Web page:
Consent to pay thee that I never had?—
Arrest me, foolish fellow, if thou dar'st.
ANGELO [to Officer]
Here is thy fee. Arrest him, officer. [Giving money.]
I would not spare my brother in this case
If he should scorn me so apparently.
OFFICER [to E. Antipholus]
I do arrest you, sir. You hear the suit.
I do obey thee till I give thee bail.
[to Angelo] But, sirrah, you shall buy this sport as
As all the metal in your shop will answer.
Sir, sir, I shall have law in Ephesus,
To your notorious shame, I doubt it not. (4.1.75-86)

E. Antipholus, though he’s in a rage, submits to the law. Even though justice is not being served by the law, Angelo’s invocation of law and order is strong enough to pull E. Antipholus into line. E. Antipholus also seems OK submitting to the officer. This is probably because E. Antipholus is confident that he can use the channels of the law (like bail) to get what he sees is justice. It’s clear that law in Ephesus doesn’t serve justice – it can be manipulated to other ends.

Complain unto the Duke of this indignity.
Come, go. I will fall prostrate at his feet
And never rise until my tears and prayers
Have won his Grace to come in person hither
And take perforce my husband from the Abbess. (5.1.117-121)

Though all evidence points to the incompetence and inefficacy of Ephesian law, the women turn to it to get E. Antipholus back. The law (and the Duke’s good sense) is once again held up as the factor that might lead to the play’s ultimate resolution.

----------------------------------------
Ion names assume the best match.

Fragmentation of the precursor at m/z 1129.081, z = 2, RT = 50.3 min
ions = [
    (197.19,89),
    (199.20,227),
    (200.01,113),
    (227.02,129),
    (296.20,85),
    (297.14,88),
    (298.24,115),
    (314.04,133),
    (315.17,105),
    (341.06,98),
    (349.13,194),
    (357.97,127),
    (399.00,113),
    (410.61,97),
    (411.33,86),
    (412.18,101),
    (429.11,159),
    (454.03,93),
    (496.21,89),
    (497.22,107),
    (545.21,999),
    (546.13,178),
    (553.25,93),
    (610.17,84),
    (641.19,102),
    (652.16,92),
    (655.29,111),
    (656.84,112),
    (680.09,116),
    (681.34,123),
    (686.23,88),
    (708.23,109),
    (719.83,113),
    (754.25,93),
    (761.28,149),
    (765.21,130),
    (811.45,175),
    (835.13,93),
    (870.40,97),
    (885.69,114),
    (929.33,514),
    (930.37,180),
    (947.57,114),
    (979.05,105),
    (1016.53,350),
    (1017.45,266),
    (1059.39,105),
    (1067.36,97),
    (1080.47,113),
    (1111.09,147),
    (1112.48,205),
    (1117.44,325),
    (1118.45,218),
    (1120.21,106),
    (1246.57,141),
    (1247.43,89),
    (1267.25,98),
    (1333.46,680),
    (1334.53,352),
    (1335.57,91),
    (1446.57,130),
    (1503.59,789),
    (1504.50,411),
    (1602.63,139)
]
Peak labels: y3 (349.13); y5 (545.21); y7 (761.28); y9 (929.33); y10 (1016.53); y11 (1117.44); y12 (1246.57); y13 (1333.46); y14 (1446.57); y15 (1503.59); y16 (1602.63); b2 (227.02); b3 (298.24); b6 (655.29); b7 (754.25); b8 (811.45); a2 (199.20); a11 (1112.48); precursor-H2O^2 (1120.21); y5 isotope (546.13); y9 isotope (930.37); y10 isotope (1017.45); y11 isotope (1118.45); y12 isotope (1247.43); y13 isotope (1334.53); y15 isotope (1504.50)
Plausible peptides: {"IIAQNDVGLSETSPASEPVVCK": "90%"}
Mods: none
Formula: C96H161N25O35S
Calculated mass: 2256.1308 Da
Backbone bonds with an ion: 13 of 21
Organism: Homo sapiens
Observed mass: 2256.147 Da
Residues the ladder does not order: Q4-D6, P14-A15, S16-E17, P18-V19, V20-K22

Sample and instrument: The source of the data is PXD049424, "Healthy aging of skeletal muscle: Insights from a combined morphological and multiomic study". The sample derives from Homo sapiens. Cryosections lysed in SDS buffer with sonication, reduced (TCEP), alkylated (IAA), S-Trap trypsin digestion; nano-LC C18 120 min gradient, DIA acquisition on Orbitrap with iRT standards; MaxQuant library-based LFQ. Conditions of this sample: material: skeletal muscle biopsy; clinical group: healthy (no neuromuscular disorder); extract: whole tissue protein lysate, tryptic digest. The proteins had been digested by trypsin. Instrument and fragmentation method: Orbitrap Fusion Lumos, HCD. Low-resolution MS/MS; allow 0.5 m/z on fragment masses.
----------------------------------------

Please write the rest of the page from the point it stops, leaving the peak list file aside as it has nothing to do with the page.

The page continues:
Why, what an intricate impeach is this!
I think you all have drunk of Circe's cup. (5.1.277-278)

The Duke, who is supposed to be the arbiter of law and order, and able to make sense out of confusion, declares that this situation is all madness. He alludes to the sorceress Circe of The Odyssey who transforms all the men to pigs by making them drink from her cup. "Their [the pig men’s] minds were unchanged, but their body’s, voices and heads were all swinish" (The Odyssey, Book X). All who drink Circe’s potion think everyone else is crazy, but that they themselves are perfectly sane. That does sound like the situation afoot in Ephesus. Even the law can’t sort this one out. It seems all is lost.

One of these men is genius to the other.
And so of these, which is the natural man
And which the spirit? Who deciphers them? (5.1.343-345)

Once again, law and order fail to save the day. The Duke, who should be the most sensible man in the city, decides that the root of the problem resides in the supernatural. He has no explanation to order the strange and sudden appearance of two sets of twins, and so he defaults into the same explanation of the supernatural everyone else used for the whole play. The Duke decides one man is "genius to the other," meaning something of an attendant spirit that was identical to a person, and believed to follow that person around though their life. No other explanation seems to fit their notion of order in Ephesus.